associative arrays, and strings.

http://erdani.com/d/thermopylae.pdf

Any feedback is welcome. Thanks!

Andrei

Maybe I haven't been paying attention lately, but shouldn't

assert(x == 0)

be

assert(x[] == 0)

?

Where does the former occur?

Thanks,

Andrei

top of page 102

Thanks. Notice that x is an integer because it was fetched as array[5].

Andrei

Oh wow. I'm dyslexic.

Oct 29 2009
"Saaa" <empty needmail.com> writes:
Andrei Alexandrescu wrote
It's a rough rough draft, but one for the full chapter on arrays,
associative arrays, and strings.

http://erdani.com/d/thermopylae.pdf

Any feedback is welcome. Thanks!

Andrei

Makes me want to read the rest!

Will we get the electronic version with the paper version?

p2. typo: eenlists
p9. Is it ok to expect the order of an array expression to be like in
foreach ?
Maybe mention a[] = b.
p11. typo: no(t) palindrome
p12. Should in a safe module "~=" always create a new array?
p14. further expansions reads as if expansions have been made
especially because the comment is maybe that obvious that I was
looking for something else to be there.
p16. Is there anything other than the random values, unsafe about void
assignment?
When you write something to be unsafe, I expect it to not be allowed
safe modules.
p18. What is unsafe about implicit conversion of static to dynamic array?
Meaning getting a dynamic array pointing to a stack allocated array.
Any operation changing its size could copy the array to the heap.
What am I missing
p20. An alternative to figure 4.5 could display row/column properties.
p20. change 1,000,000 to 1_000_000 :D to me the comma is a decimal separator
anyways.
p20. 40 words? <<<<
p21. Why use enum iso immutable? Probably in the previous chapters explained
:)
p21. Second paragraph reads as a solution to the above
p22. typo: array!literal
p25. Expected to read about ref in foreach

That's all :)

Oct 29 2009
"Saaa" <empty needmail.com> writes:
Also, no mention about .dup not being a deep dup.

Oct 29 2009
"Saaa" <empty needmail.com> writes:
crp
p20. 40 words? <<<<

those <<<< where for myself, to check

Oct 29 2009
Andrei Alexandrescu <SeeWebsiteForEmail erdani.org> writes:
Saaa wrote:
Will we get the electronic version with the paper version?

I'm not exactly sure how things will roll out. Probably yes.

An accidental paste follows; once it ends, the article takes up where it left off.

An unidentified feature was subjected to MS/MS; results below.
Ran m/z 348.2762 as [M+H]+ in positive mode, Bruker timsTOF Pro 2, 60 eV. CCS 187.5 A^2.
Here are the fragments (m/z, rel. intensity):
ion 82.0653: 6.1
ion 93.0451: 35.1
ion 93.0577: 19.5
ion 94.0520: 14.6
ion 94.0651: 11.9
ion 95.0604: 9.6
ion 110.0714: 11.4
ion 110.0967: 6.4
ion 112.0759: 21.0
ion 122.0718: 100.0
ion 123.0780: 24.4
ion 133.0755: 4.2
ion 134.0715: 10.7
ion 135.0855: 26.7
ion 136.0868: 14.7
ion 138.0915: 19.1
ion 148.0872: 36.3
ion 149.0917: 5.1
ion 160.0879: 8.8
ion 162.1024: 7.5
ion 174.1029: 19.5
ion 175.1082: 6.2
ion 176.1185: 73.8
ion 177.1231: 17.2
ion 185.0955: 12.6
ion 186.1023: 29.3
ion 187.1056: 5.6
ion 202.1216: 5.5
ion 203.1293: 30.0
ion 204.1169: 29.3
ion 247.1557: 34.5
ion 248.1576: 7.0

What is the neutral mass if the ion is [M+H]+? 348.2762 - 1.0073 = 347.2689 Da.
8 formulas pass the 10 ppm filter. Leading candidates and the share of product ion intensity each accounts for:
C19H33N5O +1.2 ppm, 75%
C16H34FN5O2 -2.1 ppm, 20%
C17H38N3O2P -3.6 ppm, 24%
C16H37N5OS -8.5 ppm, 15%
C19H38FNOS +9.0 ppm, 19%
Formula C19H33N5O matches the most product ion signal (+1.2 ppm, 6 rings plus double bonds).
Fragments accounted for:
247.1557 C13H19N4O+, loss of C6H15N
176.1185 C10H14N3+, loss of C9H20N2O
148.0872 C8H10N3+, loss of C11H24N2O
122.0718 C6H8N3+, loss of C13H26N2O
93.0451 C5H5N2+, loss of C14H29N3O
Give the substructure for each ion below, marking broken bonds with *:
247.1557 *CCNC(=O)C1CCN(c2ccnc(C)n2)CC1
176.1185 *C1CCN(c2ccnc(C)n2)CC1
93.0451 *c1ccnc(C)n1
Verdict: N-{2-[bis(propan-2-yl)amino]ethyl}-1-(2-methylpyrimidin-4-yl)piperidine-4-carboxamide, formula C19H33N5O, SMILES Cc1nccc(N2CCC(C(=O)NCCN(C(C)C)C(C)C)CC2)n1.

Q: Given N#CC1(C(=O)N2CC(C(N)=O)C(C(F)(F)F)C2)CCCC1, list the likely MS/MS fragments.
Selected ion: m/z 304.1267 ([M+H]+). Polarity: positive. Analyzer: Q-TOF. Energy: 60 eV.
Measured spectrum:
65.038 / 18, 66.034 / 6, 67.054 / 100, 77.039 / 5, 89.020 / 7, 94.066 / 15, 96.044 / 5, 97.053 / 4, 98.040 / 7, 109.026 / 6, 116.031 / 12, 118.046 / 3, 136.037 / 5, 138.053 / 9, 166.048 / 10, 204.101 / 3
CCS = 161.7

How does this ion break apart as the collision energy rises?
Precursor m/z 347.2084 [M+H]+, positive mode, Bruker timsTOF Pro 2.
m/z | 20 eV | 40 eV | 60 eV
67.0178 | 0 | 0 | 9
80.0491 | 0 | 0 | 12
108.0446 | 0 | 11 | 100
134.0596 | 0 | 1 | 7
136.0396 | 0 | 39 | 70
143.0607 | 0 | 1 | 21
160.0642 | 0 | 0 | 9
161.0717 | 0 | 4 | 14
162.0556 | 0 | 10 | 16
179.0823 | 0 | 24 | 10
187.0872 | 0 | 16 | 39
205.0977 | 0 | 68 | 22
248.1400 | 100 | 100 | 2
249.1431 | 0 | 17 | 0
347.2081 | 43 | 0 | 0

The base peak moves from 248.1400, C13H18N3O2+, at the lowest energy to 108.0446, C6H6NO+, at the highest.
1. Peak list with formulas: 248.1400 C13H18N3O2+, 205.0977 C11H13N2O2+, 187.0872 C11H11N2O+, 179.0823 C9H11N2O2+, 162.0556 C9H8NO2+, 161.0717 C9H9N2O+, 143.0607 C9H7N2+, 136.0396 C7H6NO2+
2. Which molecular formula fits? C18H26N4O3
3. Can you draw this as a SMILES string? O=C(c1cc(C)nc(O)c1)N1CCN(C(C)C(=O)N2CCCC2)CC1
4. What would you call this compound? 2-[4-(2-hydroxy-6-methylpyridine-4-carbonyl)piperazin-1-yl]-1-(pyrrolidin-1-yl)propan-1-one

p2. typo: eenlists
p9. Is it ok to expect the order of an array expression to be like in
foreach ?
Maybe mention a[] = b.
p11. typo: no(t) palindrome
p12. Should in a safe module "~=" always create a new array?
p14. further expansions reads as if expansions have been made
especially because the comment is maybe that obvious that I was
looking for something else to be there.
p16. Is there anything other than the random values, unsafe about void
assignment?
When you write something to be unsafe, I expect it to not be allowed
safe modules.
p18. What is unsafe about implicit conversion of static to dynamic array?
Meaning getting a dynamic array pointing to a stack allocated array.
Any operation changing its size could copy the array to the heap.
What am I missing
p20. An alternative to figure 4.5 could display row/column properties.
p20. change 1,000,000 to 1_000_000 :D to me the comma is a decimal separator
anyways.
p20. 40 words? <<<<
p21. Why use enum iso immutable? Probably in the previous chapters explained
:)
p21. Second paragraph reads as a solution to the above
p22. typo: array!literal
p25. Expected to read about ref in foreach

That's all :)

Thanks much!

Andrei

Oct 29 2009
"Saaa" <empty needmail.com> writes:
Could anybody clear these up for me?

p16. Is there anything other than the random values, unsafe about void
assignment?

p18. What is unsafe about implicit conversion of static to dynamic array?
Meaning getting a dynamic array pointing to a stack allocated
array.
Any operation changing its size could copy the array to the heap.
What am I missing

p20. 10 int take up 40 words?

Thanks!

Oct 30 2009
Andrei Alexandrescu <SeeWebsiteForEmail erdani.org> writes:
Saaa wrote:
Could anybody clear these up for me?

p16. Is there anything other than the random values, unsafe about void
assignment?

I'd put your feedback on my pile of things to do, but now that you ask,
I made this change to the incriminated paragraph:

===========
Such  uninitialized arrays  are particularly  useful for  large arrays
that serve  as temporary buffers.   An uninitialized integral  may not
cause  too   much  harm,  but  uninitialized  values   of  types  with
indirections (such as arrays themselves) are unsafe.
===========

p18. What is unsafe about implicit conversion of static to dynamic array?
Meaning getting a dynamic array pointing to a stack allocated
array.
Any operation changing its size could copy the array to the heap.
What am I missing

T[] fun() { T[10] a; return a; }
...
auto x = fun(); // gained access to recycled stack memory